What are the Main Types of Ear Infections?

Otitis Externa

There are two main types of ear infections. The first is called outer ear infection, also known as otitis externa. It affects the ear canal, which goes from the ear opening to the eardrum. An outer ear infection occurs when water enters the ear canal and becomes trapped there by wax build-up. This creates an ideal environment for bacteria to flourish. The body responds to the infection with inflammation, pain, redness, and sometimes a fever.

Otitis Media

The second type is called a middle-ear infection or otitis media. This occurs when either virus or bacteria cause infection in the middle ear. The condition is a result of the tubes inside the ears becoming clogged with mucus and fluid. Middle ear infections can be excruciating and are often accompanied by high fever, hearing difficulty, nausea, and vomiting. The fluid build-up can lead to hearing loss as all that ear fluid prevents sound from getting through. 

This type of ear infection is much more common, particularly in very young children and infants. When babies and young children pull or slap at their ears, an ear infection is quite possible. Most middle ear infections are linked to an upper respiratory infection or an allergy. Forty percent of cases are thought to be caused by bacteria, the rest by a virus.

What are the different types of Otitis Media?

There are four main types of otitis media: 
  • acute otitis media
  • recurrent acute otitis media
  • otitis media with effusion (OME)
  • chronic otitis media with effusion

Acute otitis media comes on rapidly and is defined by swelling and redness in the ear behind and around the eardrum. Ear pain, fever, and partial or complete hearing loss often occurs as a result of fluid or mucus caught in the middle ear. Repeated episodes of middle ear infections are called recurrent acute otitis media. Otitis media with effusion (OME) is the presence of fluid in the middle ear without any signs or symptoms of acute infection. This can happen when the infection clears up, but mucus and fluid continue to build up in the middle ear. This build-up creates a feeling of fullness in the ear, reducing your ability to hear clearly.  OMEs typically resolve on their own. OME is said to be chronic when middle ear effusion has been present for at least three months.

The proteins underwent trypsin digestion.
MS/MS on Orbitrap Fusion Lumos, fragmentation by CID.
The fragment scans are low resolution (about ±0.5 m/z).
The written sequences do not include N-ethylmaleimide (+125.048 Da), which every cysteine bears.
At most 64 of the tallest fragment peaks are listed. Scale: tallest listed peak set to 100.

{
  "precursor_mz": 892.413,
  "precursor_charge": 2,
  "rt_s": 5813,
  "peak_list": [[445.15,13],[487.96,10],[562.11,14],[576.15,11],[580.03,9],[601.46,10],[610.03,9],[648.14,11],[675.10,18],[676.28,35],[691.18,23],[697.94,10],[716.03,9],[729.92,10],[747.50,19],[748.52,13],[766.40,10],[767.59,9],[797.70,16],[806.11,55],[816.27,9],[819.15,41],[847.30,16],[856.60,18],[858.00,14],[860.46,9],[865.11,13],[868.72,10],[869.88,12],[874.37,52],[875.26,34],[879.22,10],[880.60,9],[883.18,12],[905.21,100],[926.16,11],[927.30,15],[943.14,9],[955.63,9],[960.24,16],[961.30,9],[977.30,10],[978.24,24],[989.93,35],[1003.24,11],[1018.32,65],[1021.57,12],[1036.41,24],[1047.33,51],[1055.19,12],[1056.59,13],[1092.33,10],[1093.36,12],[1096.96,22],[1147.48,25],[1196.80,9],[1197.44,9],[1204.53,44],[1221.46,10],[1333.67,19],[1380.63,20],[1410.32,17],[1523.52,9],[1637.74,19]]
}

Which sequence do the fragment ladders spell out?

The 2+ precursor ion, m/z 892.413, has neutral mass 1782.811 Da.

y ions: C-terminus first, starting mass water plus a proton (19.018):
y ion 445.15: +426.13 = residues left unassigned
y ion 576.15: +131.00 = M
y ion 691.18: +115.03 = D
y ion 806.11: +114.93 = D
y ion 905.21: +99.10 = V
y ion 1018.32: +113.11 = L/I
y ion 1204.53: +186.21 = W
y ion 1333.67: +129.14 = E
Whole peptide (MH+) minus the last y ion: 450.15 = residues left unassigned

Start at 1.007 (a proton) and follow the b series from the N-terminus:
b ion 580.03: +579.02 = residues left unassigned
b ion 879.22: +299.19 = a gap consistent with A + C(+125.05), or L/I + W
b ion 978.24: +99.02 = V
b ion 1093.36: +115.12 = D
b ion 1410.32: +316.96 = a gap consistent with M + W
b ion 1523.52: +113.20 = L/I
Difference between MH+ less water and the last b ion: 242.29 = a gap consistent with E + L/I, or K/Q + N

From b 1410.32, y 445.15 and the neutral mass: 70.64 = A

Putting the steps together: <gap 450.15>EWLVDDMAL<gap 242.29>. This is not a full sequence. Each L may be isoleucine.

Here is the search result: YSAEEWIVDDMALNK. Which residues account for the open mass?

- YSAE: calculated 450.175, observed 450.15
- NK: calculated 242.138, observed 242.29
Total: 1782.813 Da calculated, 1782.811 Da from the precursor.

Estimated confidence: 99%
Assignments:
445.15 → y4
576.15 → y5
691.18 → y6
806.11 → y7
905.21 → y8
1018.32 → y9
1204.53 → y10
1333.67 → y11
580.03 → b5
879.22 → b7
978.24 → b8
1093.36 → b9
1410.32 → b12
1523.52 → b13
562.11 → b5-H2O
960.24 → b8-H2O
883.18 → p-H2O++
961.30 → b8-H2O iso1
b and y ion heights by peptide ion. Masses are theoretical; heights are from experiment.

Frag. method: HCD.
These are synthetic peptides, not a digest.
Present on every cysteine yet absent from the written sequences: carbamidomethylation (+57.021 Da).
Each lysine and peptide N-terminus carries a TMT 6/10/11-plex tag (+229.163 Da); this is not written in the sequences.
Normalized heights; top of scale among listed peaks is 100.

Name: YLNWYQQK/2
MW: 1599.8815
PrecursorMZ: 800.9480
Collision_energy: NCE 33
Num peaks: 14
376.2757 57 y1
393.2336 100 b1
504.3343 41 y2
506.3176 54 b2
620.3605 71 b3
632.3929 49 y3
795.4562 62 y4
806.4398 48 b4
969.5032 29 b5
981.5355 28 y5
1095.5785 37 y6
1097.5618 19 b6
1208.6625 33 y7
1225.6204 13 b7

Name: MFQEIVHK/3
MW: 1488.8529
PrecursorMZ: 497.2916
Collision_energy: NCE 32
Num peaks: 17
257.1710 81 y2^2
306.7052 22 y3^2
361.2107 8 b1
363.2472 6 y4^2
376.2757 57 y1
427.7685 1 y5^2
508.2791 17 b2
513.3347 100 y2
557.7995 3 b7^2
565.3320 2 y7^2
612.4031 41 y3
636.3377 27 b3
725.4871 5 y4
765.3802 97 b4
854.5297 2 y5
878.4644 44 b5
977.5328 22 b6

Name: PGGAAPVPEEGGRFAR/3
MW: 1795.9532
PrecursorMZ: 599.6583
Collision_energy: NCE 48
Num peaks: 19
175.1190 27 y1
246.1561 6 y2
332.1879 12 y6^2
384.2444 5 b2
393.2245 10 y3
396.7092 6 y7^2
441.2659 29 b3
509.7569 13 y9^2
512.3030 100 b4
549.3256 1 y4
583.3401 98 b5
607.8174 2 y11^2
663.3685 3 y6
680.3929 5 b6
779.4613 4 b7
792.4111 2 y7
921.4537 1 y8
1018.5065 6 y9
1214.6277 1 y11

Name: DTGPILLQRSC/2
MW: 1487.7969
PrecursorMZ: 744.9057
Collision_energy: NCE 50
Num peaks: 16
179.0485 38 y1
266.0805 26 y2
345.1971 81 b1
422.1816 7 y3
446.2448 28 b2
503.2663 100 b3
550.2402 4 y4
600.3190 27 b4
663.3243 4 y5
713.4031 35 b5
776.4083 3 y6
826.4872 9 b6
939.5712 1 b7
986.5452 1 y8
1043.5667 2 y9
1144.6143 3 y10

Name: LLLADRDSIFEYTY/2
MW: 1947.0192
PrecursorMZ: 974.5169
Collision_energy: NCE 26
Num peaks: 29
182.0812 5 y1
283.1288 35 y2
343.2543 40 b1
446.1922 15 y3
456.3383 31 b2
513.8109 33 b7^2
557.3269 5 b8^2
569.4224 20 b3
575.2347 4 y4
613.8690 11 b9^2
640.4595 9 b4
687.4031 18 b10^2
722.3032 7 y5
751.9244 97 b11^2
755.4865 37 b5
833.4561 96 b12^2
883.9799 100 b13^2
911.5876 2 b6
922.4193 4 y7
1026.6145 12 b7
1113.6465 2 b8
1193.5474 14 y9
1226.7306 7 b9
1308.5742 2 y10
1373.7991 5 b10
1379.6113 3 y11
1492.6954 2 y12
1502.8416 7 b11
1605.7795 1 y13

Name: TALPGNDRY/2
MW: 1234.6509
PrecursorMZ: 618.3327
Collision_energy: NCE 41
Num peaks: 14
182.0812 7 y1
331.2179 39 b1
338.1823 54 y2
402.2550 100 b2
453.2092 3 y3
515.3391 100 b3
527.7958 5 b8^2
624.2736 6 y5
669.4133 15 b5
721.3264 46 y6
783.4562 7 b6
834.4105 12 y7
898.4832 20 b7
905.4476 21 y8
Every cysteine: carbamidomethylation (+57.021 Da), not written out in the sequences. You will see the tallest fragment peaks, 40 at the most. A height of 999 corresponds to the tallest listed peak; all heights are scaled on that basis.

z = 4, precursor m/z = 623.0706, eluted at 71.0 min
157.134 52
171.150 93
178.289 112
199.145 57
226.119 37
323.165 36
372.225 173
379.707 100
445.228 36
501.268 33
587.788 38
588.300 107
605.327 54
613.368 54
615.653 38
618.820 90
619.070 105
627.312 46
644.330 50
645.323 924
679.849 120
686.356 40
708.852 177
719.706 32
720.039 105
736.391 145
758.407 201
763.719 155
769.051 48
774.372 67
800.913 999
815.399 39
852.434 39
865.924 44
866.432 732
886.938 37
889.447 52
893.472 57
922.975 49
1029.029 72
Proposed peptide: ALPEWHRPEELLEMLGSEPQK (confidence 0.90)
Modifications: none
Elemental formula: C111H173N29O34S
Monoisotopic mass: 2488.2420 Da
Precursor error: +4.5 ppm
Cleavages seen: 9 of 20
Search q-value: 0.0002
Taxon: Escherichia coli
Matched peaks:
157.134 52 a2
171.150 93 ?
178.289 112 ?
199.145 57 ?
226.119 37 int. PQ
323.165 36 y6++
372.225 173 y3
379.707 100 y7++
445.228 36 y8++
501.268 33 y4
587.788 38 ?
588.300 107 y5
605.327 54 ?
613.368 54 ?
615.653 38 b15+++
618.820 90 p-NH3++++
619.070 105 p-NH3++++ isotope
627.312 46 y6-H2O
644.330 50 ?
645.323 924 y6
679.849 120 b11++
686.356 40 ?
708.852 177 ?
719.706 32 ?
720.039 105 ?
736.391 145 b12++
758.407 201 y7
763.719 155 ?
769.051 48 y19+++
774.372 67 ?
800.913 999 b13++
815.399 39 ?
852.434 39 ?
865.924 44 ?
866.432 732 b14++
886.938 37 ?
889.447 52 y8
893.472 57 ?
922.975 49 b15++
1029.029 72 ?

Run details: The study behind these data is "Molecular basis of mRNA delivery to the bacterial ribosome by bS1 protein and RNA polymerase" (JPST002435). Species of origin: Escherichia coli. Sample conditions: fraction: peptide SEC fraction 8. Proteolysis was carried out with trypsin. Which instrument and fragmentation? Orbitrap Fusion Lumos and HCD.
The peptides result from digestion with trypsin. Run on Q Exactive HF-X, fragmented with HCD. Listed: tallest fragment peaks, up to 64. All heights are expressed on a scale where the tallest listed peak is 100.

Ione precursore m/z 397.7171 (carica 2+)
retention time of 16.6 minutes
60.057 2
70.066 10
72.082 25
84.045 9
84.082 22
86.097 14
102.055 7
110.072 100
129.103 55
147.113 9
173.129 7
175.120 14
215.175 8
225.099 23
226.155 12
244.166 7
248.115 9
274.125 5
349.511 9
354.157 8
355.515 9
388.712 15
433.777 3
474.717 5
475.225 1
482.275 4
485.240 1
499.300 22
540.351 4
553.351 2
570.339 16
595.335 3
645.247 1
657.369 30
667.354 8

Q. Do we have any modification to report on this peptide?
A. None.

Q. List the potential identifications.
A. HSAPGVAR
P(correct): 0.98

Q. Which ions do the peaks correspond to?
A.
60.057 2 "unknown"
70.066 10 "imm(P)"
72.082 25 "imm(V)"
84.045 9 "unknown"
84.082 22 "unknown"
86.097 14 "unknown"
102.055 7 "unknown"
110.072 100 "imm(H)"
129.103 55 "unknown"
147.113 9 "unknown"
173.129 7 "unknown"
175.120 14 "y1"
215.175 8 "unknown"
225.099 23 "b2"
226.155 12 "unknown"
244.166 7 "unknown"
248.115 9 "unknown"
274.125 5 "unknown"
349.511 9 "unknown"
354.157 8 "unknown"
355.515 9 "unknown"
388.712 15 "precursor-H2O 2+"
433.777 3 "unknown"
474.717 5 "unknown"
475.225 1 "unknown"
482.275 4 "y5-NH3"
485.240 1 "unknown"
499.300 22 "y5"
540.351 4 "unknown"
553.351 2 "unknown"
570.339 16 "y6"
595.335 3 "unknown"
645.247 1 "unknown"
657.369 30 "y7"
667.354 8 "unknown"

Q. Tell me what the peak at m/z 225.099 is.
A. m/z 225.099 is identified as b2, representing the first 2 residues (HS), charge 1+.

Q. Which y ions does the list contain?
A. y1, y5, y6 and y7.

Other Symptoms of Middle Ear Infection

These are some of the most common symptoms of otitis media. Not all of them need to be present for a diagnosis of ear infection. 
  • Ear pain, often throbbing 
  • Fever 
  • Pressure or a feeling of fullness in the ear 
  • Pus from the ear 
  • Hearing difficulty in the affected ear 
  • Nausea and vomiting

Why Do Children Get Otitis Media So Often?

One of the reasons infants and young children get otitis media so often is linked to the eustachian tube. Because the eustachian tube is more horizontal than it is in adults, it prevents fluid to flow smoothly. When it isn't working properly, mucus is unable to drain from behind the eardrum. Instead, it stays stuck and causes pain and pressure. This situation often leads to infection. As children get older, the eustachian tube becomes more vertical and begins to drain better.

How to Prevent Otitis Media?

The key to preventing otitis media is to limit the build-up of fluid. Proper diet can play an essential role in reducing the risks. Food allergens, such as cow's milk and sugar, can lead to excess mucus and fluid. Eliminating these foods from the diet can be incredibly helpful. It is also helpful to reduce exposure to environmental allergens e.g. second-hand smoke.